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50 Years Ago: The Verdict of History

Millions of words will be published this month about the world's first Great War. Few of them will be complimentary.

Over the last fifty years the war has come under a detailed scrutiny. The official propaganda has been exposed as a mass of blatant lies. The leaders, worshipped at the time, have been shown up as incompetents. The motive behind the war has been pronounced as a naked economic struggle. The popular verdict seems to be that the war was a ghastly mistake, which would never have come about if the world had been run by cleverer, more humane leaders.

In the manner of historical fashion, this verdict may one day be modified, and men like the late Earl Haig become restored to favour. The millions of killed and wounded may be ennobled into heroes whose lives were not wasted, but who suffered for a worthy cause. Historians may decide for us that we should be grateful the war was fought.

But whatever historians may decide, whatever historical fashion may decree, facts are facts. And the facts of the First World War have not changed.

In the first place, it is true that the war was a stupid and futile business. War always is. But it was not a mistake.

Whatever incidental errors may contribute to its horror, war in the modern world does not happen by accident. If it did, then the massive armed forces which all countries always maintain are mistakes. Weapons—nuclear and otherwise—are mistakes.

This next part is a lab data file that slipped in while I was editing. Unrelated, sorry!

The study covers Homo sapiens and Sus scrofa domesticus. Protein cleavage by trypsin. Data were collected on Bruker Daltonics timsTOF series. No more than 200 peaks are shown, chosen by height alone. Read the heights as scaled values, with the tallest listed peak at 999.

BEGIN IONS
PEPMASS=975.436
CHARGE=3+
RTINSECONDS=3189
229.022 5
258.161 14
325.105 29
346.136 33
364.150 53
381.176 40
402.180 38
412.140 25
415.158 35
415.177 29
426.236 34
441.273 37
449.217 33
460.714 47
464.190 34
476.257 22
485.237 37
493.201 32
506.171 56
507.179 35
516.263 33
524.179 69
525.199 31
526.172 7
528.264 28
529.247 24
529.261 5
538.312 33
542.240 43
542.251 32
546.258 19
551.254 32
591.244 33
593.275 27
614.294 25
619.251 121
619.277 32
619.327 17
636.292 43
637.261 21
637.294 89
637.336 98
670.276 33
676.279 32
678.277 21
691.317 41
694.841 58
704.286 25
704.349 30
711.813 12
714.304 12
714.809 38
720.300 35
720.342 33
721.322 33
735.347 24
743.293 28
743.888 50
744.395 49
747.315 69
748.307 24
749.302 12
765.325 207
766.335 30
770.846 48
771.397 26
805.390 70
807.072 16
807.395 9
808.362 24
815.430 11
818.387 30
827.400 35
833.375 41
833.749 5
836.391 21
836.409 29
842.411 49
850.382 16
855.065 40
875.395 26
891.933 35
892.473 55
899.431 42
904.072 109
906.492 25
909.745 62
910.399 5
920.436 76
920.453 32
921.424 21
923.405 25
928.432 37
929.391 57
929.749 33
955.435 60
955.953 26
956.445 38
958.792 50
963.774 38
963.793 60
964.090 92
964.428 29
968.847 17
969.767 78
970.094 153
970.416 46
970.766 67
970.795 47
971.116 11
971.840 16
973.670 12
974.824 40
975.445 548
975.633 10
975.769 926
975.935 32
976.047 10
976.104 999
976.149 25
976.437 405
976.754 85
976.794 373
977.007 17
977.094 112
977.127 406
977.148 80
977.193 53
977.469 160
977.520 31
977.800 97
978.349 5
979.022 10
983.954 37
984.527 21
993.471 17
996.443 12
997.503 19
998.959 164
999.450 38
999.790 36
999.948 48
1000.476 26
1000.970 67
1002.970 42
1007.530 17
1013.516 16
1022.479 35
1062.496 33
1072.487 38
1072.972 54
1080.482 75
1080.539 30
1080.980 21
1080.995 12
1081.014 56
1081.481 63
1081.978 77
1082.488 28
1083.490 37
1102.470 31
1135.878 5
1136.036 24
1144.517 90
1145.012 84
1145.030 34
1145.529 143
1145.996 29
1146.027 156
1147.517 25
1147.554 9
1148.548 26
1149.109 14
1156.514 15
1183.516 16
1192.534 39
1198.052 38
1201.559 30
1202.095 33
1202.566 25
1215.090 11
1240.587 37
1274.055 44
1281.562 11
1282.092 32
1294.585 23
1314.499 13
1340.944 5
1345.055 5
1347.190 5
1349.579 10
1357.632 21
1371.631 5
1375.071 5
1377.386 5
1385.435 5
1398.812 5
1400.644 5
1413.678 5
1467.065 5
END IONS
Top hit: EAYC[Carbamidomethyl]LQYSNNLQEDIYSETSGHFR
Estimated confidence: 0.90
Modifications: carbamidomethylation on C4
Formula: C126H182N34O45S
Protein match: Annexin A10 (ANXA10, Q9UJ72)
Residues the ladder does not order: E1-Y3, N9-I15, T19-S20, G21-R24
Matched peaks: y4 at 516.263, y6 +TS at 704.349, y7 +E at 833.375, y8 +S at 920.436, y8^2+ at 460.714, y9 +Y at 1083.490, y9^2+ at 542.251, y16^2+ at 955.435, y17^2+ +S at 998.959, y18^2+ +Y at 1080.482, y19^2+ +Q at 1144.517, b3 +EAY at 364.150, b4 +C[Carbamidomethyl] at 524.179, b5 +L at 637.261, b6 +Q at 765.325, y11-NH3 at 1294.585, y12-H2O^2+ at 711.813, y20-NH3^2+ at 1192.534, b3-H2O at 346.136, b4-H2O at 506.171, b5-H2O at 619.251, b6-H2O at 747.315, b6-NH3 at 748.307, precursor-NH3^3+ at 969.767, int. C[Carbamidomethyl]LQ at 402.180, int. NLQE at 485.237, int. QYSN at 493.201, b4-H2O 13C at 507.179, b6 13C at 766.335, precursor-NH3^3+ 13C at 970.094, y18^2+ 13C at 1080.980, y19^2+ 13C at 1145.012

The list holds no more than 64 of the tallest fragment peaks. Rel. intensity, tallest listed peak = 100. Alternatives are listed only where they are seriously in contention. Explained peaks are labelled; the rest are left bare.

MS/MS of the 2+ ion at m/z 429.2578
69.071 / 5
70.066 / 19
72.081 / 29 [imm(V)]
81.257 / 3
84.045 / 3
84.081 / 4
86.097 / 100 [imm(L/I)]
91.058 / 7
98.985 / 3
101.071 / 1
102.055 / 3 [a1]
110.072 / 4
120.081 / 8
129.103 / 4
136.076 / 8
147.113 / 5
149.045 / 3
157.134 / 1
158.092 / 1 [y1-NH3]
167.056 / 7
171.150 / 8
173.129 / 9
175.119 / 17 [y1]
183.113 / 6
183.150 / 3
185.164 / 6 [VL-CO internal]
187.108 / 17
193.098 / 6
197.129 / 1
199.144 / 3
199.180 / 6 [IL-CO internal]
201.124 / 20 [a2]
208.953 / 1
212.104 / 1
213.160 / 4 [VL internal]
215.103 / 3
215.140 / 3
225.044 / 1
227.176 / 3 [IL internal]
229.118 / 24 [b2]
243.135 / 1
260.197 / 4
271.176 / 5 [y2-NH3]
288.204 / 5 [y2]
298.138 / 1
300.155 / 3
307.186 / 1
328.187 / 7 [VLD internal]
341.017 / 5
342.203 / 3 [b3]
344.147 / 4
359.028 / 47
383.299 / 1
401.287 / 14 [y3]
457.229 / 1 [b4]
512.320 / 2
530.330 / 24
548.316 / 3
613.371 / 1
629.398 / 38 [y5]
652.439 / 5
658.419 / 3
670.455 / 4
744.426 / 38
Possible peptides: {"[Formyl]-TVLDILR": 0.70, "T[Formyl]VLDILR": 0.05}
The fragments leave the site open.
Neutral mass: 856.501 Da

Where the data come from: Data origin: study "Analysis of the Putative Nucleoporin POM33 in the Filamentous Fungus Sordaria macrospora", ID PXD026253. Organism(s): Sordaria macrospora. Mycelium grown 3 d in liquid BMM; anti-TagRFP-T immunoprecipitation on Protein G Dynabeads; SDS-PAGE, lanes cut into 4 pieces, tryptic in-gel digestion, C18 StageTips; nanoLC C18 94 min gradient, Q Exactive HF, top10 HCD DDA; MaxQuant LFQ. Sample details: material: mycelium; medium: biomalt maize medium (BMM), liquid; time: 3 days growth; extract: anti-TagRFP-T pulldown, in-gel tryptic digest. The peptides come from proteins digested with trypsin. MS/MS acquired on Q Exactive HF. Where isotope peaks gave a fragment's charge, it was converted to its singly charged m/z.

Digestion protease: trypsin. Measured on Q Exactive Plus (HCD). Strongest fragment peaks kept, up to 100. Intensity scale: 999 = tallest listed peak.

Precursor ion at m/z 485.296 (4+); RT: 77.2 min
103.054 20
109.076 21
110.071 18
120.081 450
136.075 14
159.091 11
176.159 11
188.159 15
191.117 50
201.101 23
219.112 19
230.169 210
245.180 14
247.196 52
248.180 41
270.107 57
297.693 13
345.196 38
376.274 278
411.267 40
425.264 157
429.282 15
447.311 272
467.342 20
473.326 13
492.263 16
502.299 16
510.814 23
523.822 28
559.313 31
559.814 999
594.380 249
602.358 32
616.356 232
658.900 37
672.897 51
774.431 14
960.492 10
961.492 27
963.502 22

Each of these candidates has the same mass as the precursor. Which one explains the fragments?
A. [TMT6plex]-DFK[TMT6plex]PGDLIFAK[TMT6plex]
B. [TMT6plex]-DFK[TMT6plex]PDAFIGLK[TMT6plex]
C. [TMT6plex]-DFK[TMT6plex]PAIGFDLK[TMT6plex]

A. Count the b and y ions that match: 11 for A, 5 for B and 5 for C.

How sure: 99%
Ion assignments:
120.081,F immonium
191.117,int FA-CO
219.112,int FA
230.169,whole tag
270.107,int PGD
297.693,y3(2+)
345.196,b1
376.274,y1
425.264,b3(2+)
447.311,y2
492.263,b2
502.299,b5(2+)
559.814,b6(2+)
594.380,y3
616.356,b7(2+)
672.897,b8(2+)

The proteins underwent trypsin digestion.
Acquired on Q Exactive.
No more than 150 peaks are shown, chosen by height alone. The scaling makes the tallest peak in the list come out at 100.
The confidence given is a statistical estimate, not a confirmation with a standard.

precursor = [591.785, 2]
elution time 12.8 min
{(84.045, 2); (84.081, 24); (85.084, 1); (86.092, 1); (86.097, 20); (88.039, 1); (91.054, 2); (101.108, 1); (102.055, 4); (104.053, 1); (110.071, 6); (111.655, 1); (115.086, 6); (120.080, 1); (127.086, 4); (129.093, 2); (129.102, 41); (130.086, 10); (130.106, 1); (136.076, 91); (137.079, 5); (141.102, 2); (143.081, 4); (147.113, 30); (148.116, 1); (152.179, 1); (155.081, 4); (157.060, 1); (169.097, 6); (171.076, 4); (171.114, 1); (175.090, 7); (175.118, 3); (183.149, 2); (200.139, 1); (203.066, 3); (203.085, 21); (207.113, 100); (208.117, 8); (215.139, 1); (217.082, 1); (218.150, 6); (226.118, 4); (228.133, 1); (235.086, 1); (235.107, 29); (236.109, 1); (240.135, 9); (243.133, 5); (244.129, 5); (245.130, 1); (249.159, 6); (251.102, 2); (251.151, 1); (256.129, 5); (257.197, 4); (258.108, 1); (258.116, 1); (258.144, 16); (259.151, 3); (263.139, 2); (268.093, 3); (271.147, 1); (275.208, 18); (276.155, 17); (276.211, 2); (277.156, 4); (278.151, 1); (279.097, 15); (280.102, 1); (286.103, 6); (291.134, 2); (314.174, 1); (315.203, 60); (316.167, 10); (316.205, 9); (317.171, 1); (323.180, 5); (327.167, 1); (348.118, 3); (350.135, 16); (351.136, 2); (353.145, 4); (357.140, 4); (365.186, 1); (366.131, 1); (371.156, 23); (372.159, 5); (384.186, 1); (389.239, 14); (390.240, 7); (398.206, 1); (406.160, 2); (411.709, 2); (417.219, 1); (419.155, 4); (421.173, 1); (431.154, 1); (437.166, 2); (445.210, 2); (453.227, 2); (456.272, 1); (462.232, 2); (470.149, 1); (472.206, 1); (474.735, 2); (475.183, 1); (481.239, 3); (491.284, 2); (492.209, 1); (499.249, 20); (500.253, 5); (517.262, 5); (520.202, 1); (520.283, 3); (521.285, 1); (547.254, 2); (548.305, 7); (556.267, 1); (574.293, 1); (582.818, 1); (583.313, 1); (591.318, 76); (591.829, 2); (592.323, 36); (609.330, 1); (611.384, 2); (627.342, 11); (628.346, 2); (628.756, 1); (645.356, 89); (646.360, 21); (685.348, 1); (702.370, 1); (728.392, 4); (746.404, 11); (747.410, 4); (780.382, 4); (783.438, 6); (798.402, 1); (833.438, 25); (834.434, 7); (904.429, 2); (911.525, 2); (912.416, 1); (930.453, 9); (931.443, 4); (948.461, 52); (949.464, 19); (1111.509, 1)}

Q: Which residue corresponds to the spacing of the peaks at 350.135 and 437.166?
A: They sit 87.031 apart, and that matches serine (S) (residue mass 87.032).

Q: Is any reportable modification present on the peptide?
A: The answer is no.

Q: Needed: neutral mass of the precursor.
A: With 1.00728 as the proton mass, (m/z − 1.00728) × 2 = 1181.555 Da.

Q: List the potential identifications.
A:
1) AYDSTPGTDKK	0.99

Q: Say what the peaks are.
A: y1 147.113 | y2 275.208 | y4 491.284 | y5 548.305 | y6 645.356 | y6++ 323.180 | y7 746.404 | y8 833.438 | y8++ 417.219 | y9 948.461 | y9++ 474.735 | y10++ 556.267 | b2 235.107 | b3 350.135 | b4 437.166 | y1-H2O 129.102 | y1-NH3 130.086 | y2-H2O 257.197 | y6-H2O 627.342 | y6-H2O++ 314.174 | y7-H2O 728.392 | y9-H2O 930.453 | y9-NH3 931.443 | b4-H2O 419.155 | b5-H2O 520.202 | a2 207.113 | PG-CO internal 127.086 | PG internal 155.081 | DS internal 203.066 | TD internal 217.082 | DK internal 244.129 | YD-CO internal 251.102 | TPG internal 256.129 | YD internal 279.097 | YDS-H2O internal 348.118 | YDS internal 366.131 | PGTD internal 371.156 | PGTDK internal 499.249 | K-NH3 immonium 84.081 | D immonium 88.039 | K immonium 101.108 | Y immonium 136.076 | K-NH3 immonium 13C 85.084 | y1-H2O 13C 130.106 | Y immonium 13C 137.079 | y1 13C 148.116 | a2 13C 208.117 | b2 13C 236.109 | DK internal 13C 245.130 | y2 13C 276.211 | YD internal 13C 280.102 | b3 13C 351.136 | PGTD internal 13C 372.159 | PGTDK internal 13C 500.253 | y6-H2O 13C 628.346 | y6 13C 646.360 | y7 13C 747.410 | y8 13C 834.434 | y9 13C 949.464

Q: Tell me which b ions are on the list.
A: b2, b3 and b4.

In fact, all these things are quite logical, once we have accepted the basic condition of the existence of the capitalist social system. We live today in a world in which a minority own the means of producing and distributing wealth. This minority—the capitalist class—are always in competition among themselves for economic advantage.

They compete for markets and for fields of important raw materials and minerals. They anxiously guard the trade routes which connect them with their markets and material resources abroad.. They are always trying, with their economic conferences, their tariff walls, their international trading clubs, to protect what spheres of influence they have and to expand into others.

Here is the root of war.

(from editorial, Socialist Standard, August 1964)